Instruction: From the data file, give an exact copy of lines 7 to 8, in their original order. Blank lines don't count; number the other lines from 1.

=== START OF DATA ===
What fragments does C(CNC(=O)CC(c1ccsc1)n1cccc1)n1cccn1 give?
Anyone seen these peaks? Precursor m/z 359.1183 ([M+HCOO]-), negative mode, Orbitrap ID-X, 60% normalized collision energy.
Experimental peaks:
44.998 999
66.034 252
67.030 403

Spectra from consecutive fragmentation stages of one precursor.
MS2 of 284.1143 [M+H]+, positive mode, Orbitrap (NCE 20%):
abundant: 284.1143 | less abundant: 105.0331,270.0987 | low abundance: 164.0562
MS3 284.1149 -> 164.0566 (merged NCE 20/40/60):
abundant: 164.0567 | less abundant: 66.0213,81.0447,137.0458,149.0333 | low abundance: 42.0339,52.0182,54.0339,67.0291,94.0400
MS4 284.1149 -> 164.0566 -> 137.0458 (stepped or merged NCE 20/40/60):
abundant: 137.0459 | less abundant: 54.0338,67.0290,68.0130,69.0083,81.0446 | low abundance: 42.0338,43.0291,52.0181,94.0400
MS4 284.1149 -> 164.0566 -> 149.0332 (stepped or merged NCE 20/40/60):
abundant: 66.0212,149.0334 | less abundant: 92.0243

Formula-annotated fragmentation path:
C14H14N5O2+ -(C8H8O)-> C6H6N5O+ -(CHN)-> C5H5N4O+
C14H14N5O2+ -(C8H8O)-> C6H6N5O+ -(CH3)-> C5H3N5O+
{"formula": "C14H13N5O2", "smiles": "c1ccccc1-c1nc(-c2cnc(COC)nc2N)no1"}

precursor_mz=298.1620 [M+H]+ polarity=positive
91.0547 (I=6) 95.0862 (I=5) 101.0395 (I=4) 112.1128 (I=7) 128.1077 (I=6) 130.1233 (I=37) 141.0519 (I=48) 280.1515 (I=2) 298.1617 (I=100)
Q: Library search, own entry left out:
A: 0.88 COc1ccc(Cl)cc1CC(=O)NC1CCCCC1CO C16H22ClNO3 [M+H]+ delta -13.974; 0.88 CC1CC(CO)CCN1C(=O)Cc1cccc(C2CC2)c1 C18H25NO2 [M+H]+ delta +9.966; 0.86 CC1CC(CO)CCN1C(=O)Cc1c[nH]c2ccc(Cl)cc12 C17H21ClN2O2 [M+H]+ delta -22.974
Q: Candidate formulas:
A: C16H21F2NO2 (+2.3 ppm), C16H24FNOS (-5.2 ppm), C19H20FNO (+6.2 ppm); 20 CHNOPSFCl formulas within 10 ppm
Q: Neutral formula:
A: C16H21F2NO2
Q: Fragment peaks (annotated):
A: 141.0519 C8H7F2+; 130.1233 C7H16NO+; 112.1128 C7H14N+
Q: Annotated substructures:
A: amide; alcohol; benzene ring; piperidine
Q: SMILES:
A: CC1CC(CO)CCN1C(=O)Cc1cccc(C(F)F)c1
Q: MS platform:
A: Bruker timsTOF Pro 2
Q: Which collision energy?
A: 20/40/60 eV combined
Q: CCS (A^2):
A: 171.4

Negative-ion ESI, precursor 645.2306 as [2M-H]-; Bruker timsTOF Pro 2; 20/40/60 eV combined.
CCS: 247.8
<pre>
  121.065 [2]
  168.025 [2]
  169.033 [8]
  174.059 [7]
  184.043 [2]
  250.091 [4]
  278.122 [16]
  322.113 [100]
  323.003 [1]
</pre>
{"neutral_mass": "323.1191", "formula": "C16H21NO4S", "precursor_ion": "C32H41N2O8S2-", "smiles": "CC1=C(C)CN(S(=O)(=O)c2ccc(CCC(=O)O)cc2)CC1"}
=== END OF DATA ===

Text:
Spectra from consecutive fragmentation stages of one precursor.
MS2 of 284.1143 [M+H]+, positive mode, Orbitrap (NCE 20%):